Cancer treatment response may be affected by gut bacteria

"Gut bacteria 'boost' cancer therapy," BBC News reports. The news comes from research into whether people with cancer might respond differently to cancer treatment depending on the bacteria in their gut...

"Gut bacteria 'boost' cancer therapy," BBC News reports.

The news comes from research into whether people with cancer might respond differently to cancer treatment depending on the bacteria in their gut.

Researchers specifically looked at a type of cancer treatment called immunotherapy.

This involves stimulating the immune system to attack cancerous cells – in this case, by using specially engineered antibodies known as monoclonal antibodies.

Some people respond better to this treatment than others. The researchers wanted to see if the make-up of gut bacteria influenced the outcome of treatment.

The study involved looking at the gut bacteria of 249 people who'd received immunotherapy for different types of cancer, some of whom had also taken antibiotics.

Researchers found gut bacteria differed between people who responded well to immunotherapy and those who didn't.

People who had a positive response tended to have more of a bacteria called Akkermansia muciniphilia.

Transplanting gut bacteria from these people into mice with tumours seemed to improve cancer outcomes in the mice.

The researchers also observed that both people and mice with cancer who'd been given antibiotics tended to have poorer cancer outcomes.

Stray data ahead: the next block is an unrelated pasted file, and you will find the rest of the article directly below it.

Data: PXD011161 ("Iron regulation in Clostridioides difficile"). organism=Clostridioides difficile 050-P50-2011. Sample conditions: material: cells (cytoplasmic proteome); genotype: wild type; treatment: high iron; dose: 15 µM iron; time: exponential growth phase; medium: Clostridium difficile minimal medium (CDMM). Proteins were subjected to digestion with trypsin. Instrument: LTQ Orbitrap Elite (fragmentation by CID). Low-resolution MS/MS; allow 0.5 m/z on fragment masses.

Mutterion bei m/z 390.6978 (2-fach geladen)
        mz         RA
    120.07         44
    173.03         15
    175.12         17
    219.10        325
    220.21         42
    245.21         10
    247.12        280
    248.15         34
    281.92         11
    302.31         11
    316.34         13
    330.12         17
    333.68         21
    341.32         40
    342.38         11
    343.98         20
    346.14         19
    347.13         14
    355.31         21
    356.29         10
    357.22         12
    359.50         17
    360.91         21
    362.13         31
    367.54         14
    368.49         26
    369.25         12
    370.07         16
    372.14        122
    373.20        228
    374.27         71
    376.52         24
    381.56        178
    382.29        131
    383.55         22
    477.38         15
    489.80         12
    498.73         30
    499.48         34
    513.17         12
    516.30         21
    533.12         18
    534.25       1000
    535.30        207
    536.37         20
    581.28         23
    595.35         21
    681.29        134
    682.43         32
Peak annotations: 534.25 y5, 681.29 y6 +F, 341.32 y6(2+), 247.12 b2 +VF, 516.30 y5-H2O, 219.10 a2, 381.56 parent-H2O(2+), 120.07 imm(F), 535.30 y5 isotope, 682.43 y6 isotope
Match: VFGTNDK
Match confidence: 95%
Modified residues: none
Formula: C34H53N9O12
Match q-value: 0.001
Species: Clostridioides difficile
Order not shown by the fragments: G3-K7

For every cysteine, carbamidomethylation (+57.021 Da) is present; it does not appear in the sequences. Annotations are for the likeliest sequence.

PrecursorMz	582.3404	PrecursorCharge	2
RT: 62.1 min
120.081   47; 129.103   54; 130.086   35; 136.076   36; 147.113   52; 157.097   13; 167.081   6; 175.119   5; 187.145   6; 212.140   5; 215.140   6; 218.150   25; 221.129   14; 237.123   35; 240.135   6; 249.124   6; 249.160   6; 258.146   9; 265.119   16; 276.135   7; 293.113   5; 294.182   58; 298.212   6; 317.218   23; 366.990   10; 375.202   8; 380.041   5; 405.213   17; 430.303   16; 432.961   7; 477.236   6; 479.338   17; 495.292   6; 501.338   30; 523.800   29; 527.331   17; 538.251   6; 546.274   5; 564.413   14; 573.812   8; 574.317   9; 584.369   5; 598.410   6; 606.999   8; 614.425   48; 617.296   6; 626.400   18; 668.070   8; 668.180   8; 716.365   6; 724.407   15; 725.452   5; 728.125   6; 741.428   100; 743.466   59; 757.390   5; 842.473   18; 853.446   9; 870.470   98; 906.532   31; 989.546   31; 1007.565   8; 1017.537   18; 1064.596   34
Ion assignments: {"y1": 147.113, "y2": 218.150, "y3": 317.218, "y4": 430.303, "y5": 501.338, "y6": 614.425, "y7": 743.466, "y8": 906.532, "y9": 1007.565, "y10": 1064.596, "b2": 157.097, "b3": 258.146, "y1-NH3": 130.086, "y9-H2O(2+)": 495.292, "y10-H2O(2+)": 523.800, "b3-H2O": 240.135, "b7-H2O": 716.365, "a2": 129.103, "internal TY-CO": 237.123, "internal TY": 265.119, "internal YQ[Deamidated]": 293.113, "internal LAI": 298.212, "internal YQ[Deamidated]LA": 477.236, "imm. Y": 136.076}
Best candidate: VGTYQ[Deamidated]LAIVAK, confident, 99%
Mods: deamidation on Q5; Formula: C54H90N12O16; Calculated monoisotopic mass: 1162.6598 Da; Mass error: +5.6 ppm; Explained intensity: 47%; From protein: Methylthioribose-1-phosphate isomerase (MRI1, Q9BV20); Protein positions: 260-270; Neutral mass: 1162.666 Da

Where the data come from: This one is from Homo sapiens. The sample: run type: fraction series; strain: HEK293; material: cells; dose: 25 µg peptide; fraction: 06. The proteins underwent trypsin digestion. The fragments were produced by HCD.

But this research is in its very early stages and the reasons behind these observations are unknown.

We're a long way from being able to say categorically that our gut bacteria directly affect how we respond to treatments, or whether altering the gut bacteria could boost people's responses to immunotherapy.

 

Where did the story come from?

The study was carried out by researchers from a number of research institutions in France, including Gustave Roussy Cancer Campus, Nationale contre le Cancer, Université Paris-Sud and Université Paris-Saclay, as well as the Memorial Sloan Kettering Cancer Center and Weill Cornell Medical College in the US, and Karolinska University Hospital in Sweden.

The researchers were funded by grants from a range of organisations.

The study was published in the peer-reviewed journal Science.

The story was covered well by BBC News, with accurate reporting of the details of the research and appropriate cautions from experts about how we interpret the results.

 

What kind of research was this?

The research involved several studies, including laboratory experiments, that aimed to see whether bacteria present in the gut may affect how people respond to certain types of cancer treatment.

Treatments that target aspects of the immune system, such as specially engineered antibodies know as monoclonal antibodies, can be effective for certain types of cancer, including advanced malignant melanoma or lung cancer.

But the cancers are resistant to these treatments in around two-thirds of people.

Recent animal studies suggest gut bacteria may influence how tumours respond to immunotherapy treatment.

The researchers wanted to see whether gut imbalance as a result of cancer or antibiotic use could affect how people respond to treatment.

They looked at mice with tumours and whether giving antibiotics to people with cancer affected their response to cancer treatment.

These are only very early-stage studies, so there aren't any definitive answers at this stage.

 

What did the research involve?

The researchers first tested how effective 2 types of immunotherapy were in mice with either sarcoma (cancers of bone, muscle and connective tissue) or melanoma (aggressive skin cancer). Some of the mice were also given antibiotics.